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Why LFP? Why Now?

Comparing cathode chemistries and understanding their different applications.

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Written By: Dr. Stephen Campbell, PhD, CSci, CChem, MRSC, Chief Technology Officer at Nano One Materials Corp.

The drive for energy storage solutions for transportation and renewable energy grid storage signals a major shift away from fossil fuels towards an environmentally sustainable future. This depends, to a large extent, on the development of effective and affordable lithium-ion batteries (LiB) that must deliver high energy storage capacity and long lifetime without being prohibitively expensive. The most widely recognized cathode active materials used in LiBs today are lithiated transition metal oxides containing lithium (Li), nickel (Ni), manganese (Mn) and cobalt (Co), known as NMC and to a lesser extent lithium iron phosphate, containing lithium (Li), iron (Fe) and phosphorous (P), known as LFP. Recent price volatility and supply chain risk has caused battery manufacturers to give greater consideration to iron-based cathode materials because the raw material supply is less constrained, less costly and the resulting cathode is very safe and durable. Demonstrated in 1996 by Nobel Laureate John Goodenough, lithium iron phosphate, LFP or LiFePO4 is set to become a major component, alongside NMC in the future of energy storage.

What is LFP and how is it different from NMC?

NMC materials are metal oxides that incorporate lithium (Li) into the crystal structure, forming layers of transition metals with space between the layers for the Li ions to move in and out as the cell is discharged and charged. If all the Li is removed the NMC structure will collapse and stop working thereby limiting the amount of charge available to the cell and leaving a portion of the Li, Ni, Co and Mn unused with diminished efficiency and sustainability. These materials are not very stable and abuse can lead to loss of oxygen causing a potential fire risk. (See Figure 1 for Analogy: battery charging with NMC cathode as a bookshelf)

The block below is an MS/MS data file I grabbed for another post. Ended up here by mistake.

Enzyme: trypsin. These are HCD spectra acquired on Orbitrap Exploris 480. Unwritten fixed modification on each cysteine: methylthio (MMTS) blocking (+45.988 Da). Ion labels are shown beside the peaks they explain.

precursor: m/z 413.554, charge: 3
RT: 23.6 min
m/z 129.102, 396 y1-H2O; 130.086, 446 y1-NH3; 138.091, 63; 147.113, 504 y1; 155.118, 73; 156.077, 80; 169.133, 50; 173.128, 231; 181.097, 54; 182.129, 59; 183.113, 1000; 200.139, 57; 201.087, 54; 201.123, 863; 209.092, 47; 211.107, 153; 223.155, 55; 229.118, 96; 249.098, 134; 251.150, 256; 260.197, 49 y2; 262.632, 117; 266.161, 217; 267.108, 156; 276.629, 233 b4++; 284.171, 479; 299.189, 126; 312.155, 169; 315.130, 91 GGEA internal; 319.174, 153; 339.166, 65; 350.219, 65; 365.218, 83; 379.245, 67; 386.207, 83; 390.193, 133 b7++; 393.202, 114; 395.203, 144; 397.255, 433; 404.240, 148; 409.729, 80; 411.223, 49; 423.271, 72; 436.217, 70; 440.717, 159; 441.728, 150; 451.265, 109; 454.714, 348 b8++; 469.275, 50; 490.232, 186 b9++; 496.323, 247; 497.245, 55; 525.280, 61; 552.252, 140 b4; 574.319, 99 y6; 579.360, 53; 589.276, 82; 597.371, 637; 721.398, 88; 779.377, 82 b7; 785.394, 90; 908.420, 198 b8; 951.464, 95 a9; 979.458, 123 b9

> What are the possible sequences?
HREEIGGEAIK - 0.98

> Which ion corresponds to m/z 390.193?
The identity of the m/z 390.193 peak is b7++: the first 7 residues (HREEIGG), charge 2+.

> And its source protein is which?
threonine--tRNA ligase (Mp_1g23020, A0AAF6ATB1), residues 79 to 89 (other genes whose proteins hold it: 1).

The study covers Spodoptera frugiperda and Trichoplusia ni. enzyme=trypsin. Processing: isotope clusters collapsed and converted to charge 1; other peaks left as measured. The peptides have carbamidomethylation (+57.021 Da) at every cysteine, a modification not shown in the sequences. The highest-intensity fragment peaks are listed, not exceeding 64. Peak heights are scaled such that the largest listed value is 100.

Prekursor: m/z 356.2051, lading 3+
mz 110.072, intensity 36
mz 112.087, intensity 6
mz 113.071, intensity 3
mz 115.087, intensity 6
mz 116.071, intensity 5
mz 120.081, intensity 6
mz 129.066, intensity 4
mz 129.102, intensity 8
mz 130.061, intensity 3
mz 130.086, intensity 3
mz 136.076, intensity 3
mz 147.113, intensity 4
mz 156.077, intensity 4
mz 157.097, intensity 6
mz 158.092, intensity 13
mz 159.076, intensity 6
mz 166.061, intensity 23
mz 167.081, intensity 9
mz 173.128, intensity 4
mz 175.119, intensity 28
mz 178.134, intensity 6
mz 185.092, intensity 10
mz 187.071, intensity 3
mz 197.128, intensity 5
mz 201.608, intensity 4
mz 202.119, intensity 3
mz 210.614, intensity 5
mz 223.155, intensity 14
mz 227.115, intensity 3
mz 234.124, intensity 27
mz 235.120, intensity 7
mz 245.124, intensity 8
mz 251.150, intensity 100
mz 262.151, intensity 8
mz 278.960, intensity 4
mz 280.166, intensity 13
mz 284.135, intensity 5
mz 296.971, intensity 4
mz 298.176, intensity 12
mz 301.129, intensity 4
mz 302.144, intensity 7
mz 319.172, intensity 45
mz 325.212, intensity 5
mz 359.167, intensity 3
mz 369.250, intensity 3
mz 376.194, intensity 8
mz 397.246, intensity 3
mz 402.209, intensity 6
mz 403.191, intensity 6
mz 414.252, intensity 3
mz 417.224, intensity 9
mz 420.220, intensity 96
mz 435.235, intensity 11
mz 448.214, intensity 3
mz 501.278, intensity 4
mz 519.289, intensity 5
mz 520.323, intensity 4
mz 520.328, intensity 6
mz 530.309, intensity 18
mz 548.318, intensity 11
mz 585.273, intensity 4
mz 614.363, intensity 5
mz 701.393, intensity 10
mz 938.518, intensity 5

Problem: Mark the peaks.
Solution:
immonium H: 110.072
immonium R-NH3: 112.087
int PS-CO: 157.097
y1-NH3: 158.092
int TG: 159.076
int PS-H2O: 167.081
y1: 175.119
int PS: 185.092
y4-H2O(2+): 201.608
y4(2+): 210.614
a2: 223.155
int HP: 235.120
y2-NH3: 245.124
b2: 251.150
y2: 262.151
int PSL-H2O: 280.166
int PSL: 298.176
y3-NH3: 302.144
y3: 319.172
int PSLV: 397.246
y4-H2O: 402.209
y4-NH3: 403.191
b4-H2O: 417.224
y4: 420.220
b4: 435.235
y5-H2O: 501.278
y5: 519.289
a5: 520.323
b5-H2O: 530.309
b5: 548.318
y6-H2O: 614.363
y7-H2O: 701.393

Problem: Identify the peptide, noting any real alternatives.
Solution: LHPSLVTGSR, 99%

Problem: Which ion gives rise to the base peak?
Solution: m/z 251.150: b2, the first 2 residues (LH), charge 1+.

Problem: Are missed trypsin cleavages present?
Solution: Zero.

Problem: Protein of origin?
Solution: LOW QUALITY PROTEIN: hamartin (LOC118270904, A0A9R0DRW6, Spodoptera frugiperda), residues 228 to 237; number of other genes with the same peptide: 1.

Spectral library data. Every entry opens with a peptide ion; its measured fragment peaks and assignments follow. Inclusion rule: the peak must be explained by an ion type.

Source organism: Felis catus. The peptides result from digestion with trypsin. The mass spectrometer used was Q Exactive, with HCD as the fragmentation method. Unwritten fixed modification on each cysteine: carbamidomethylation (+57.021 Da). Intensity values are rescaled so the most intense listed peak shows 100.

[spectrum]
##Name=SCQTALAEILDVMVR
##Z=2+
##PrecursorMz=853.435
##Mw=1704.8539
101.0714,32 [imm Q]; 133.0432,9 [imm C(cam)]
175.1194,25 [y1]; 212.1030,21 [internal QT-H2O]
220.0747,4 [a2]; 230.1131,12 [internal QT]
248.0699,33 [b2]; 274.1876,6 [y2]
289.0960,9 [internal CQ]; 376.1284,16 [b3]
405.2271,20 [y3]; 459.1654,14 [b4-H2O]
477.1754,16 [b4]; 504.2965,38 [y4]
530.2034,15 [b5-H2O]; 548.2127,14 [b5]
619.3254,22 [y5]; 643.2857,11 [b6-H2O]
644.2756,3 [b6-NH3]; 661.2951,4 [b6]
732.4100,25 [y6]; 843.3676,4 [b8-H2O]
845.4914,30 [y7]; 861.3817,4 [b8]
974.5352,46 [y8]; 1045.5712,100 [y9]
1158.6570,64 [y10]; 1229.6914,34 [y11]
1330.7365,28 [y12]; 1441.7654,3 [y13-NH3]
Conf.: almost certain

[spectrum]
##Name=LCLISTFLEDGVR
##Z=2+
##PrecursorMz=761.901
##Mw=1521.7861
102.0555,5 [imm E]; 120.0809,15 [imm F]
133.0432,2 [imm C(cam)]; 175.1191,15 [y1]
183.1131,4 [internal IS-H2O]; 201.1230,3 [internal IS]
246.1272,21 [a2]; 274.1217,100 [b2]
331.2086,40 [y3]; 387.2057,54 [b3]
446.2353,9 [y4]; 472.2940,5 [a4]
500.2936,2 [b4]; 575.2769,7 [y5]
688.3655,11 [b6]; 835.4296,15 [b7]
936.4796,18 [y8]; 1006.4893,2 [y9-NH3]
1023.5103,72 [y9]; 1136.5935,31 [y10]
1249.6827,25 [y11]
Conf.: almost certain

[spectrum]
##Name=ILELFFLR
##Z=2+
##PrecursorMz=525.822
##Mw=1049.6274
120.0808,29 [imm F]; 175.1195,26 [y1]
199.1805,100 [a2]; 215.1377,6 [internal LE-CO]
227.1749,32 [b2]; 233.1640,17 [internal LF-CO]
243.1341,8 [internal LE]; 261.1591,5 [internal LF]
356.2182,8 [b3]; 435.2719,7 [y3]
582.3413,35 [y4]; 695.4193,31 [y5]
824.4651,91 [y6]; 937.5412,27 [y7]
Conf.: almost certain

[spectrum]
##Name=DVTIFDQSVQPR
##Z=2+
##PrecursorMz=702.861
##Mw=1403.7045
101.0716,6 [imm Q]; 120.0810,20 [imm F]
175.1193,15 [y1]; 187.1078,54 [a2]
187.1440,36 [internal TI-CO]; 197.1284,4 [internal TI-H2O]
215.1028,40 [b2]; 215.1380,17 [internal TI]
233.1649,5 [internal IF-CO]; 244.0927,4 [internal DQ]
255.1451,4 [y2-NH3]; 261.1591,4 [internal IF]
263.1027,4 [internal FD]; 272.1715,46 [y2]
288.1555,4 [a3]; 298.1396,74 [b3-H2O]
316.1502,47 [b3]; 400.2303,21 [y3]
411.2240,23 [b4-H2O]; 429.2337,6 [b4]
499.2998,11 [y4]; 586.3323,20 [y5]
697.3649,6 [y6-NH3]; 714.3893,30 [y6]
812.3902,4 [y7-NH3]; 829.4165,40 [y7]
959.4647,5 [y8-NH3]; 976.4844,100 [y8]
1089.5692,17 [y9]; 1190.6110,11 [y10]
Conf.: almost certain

Figure 1. In NMC based lithium-ion batteries, if too many lithium ions (Li-ion) are removed during charging  NMC’s bookshelf-like layers will collapse and prevent Li-ions from being re-inserted during discharge. This limits the utility, efficiency and sustainability of lithium, nickel (Ni), manganese (Mn) and cobalt (Co) battery metals.

LFP is an olivine crystal structure in which the iron is bound to a phosphate ion (PO43-) which is known to be chemically very stable, and as such can be readily found in nature; the P-O bond is very strong meaning that oxygen loss, and risk of fire, is very unlikely. Another unique attribute of LFP olivines is that all of the Li may be removed and re-inserted without collapsing the structure for maximum charge and discharge of the cell. LFP uses all of Li, Fe and P in the cell, for maximum efficiency and sustainability and this is contrasted with NMC in Figure 1. The lack of oxygen loss and structural change means that LFP cathode materials are very stable and cycle lifetime of many thousand cycles are achievable. (See Figure 2 Analogy: battery charging with LFP cathode as a bookshelf)